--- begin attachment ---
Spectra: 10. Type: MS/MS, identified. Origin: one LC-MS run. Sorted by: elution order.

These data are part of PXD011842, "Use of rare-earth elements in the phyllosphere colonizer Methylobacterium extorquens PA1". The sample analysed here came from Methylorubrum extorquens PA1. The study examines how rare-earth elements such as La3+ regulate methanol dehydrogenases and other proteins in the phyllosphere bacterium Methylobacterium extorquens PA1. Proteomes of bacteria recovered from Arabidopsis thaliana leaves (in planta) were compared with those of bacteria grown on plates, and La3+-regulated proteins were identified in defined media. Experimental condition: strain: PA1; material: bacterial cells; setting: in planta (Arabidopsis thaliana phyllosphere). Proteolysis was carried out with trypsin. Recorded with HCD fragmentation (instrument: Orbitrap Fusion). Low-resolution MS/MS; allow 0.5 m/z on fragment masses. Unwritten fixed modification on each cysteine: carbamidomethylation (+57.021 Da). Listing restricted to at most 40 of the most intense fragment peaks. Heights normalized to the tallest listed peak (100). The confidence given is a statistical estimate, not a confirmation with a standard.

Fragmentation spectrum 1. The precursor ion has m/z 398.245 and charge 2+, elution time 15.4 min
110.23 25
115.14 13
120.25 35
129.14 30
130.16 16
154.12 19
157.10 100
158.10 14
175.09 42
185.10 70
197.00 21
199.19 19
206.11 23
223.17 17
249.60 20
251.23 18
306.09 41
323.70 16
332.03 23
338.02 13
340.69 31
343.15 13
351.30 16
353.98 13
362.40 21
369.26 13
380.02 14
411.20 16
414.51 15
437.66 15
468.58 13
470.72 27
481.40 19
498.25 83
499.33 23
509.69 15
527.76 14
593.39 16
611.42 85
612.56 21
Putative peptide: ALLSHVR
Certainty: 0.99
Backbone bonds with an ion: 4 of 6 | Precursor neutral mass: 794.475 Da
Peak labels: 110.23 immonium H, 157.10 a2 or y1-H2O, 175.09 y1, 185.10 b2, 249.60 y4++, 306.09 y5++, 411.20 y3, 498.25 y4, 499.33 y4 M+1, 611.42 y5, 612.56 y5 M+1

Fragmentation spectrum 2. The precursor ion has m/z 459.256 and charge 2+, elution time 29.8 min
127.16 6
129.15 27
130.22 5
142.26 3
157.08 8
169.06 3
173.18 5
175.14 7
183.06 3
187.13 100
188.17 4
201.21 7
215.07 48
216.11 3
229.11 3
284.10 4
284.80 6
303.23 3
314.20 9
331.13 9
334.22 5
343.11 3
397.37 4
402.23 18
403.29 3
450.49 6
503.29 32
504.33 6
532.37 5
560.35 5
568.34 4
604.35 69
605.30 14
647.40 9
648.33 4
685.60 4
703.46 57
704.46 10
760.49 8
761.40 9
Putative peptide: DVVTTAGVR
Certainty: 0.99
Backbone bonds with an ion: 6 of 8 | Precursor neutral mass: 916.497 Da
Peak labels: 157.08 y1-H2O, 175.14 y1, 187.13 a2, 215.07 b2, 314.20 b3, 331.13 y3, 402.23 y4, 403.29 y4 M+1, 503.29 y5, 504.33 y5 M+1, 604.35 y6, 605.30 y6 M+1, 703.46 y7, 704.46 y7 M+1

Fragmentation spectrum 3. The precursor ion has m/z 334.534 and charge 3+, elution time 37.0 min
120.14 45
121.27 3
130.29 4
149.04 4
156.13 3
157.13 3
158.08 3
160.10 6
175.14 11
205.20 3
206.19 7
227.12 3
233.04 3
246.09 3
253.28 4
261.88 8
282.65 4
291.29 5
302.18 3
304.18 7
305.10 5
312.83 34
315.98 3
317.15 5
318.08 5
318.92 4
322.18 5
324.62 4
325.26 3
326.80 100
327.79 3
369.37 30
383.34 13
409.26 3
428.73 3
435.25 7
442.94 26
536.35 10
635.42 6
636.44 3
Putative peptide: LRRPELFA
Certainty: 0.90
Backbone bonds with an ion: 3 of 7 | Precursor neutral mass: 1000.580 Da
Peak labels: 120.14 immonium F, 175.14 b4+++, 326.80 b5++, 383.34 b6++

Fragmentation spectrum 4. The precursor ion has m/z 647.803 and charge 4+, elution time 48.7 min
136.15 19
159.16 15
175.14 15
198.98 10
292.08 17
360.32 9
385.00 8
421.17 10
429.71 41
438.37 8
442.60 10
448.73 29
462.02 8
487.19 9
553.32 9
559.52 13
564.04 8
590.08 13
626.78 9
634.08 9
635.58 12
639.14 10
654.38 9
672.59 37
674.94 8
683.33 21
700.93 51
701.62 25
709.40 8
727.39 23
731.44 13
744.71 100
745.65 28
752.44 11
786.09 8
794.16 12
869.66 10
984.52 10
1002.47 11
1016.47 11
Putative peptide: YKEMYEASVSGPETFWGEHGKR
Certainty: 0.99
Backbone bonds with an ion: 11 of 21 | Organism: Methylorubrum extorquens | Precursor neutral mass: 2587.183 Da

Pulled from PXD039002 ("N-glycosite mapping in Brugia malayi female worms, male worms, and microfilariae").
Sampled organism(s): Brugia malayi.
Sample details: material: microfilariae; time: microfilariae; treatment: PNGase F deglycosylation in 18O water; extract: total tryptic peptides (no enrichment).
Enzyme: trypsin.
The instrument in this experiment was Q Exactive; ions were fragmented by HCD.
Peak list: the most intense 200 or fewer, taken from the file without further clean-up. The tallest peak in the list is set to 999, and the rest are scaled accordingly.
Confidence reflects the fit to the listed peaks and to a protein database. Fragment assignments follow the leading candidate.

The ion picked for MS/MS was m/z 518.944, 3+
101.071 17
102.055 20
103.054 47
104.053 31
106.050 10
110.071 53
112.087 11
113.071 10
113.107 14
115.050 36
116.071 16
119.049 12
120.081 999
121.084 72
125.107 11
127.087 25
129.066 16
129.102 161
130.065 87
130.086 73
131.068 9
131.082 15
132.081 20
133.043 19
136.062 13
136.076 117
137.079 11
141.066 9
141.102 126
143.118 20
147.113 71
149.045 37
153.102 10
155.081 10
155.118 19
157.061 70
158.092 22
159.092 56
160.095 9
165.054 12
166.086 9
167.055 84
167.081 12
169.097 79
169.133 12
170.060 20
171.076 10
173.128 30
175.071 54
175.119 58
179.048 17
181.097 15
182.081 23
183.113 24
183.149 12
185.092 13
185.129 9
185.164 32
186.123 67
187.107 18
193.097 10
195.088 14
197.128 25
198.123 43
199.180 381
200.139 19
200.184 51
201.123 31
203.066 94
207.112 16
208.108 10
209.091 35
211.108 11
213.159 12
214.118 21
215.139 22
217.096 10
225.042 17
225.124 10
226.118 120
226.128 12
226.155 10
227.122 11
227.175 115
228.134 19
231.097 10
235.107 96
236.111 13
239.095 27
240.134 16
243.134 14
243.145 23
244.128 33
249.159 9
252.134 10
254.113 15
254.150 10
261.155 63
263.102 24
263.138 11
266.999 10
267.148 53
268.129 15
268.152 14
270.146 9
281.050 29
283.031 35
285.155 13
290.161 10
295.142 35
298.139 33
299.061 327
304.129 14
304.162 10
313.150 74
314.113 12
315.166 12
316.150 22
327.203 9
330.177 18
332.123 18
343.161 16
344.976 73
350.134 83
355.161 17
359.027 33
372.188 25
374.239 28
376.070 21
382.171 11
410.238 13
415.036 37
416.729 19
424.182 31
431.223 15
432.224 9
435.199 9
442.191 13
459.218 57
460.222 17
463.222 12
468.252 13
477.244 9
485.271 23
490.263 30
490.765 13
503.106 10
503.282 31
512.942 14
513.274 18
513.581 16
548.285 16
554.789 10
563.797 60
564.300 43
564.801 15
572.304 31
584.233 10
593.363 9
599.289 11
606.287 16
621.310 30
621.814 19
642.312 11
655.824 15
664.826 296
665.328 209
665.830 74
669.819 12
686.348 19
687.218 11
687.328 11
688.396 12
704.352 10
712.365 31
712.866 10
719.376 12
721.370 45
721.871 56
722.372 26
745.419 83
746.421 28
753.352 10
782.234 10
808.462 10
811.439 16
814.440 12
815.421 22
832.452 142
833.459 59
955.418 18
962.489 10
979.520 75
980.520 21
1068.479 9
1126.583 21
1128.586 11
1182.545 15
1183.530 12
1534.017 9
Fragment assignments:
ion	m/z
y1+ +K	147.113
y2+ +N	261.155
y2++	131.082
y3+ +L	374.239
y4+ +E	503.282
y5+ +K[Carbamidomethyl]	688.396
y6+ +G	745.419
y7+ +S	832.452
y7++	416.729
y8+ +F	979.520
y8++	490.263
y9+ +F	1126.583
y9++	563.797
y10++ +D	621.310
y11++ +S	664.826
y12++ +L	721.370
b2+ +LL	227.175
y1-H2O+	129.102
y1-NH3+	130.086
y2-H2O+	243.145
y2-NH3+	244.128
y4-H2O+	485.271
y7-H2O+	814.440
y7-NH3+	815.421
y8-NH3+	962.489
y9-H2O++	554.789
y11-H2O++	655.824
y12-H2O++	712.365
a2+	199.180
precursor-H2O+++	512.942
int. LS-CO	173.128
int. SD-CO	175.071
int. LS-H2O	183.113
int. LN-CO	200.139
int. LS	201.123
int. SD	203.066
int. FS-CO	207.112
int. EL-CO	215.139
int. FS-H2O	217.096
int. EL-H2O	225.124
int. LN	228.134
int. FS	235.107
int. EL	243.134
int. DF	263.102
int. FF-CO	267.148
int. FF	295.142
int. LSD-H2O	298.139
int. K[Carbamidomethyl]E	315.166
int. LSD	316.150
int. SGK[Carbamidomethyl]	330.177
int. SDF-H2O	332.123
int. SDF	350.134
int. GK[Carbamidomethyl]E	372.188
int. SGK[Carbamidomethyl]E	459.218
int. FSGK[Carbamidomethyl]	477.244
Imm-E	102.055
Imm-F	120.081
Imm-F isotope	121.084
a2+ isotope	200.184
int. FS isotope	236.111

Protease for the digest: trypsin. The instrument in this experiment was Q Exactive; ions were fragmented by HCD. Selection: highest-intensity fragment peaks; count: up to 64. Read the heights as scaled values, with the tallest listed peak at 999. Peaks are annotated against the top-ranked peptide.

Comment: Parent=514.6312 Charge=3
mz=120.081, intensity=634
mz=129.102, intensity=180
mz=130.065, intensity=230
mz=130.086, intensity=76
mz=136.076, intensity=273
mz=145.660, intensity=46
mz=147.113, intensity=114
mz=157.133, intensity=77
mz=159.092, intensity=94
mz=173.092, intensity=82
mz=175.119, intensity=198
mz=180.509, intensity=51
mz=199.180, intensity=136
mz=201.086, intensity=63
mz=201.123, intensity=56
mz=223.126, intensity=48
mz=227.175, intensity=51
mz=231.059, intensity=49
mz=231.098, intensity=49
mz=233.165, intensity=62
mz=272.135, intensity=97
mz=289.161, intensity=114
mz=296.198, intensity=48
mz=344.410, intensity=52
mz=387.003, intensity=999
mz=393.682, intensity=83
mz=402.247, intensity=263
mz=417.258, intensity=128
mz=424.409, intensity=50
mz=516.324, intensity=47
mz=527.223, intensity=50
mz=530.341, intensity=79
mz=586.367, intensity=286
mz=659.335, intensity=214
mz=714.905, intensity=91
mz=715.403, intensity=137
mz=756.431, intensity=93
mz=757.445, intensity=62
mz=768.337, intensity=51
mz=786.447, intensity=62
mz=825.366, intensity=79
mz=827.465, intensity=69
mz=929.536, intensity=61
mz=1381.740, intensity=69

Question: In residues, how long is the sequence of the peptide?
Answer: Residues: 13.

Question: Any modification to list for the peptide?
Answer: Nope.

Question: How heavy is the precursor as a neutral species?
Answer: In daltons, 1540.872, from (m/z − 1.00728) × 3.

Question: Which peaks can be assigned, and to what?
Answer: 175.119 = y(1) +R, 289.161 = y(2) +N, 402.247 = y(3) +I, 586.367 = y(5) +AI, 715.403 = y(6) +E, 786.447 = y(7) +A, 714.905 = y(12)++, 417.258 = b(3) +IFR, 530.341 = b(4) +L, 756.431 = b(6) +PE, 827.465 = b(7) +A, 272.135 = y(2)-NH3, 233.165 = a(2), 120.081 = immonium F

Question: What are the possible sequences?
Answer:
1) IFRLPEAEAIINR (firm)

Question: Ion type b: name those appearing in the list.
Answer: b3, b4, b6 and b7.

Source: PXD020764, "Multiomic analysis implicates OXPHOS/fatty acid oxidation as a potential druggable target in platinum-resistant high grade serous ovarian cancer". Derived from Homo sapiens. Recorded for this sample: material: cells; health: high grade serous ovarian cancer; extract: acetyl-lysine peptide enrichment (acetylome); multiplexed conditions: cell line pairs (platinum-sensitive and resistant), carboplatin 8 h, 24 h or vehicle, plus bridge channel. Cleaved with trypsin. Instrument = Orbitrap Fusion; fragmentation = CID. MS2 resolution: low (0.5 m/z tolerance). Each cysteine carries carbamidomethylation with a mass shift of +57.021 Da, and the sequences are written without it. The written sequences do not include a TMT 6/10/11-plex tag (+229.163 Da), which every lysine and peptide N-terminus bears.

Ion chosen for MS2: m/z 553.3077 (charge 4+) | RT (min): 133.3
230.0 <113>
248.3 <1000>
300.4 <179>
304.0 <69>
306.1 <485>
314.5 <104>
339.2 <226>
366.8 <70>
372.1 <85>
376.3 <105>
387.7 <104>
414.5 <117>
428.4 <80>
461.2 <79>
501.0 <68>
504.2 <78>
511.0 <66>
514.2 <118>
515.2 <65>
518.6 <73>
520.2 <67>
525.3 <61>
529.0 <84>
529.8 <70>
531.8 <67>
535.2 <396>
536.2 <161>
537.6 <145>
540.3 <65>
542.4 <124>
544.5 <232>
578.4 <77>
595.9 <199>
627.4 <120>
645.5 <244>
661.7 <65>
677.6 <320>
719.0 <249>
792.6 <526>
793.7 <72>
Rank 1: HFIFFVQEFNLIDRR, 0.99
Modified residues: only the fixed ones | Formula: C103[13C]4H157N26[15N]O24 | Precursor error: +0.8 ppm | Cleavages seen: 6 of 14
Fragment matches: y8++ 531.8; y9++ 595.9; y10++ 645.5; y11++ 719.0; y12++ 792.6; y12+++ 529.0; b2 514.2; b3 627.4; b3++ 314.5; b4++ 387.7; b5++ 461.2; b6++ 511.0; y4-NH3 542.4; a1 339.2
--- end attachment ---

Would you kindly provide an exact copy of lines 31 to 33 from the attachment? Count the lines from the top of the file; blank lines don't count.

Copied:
411.20 16
414.51 15
437.66 15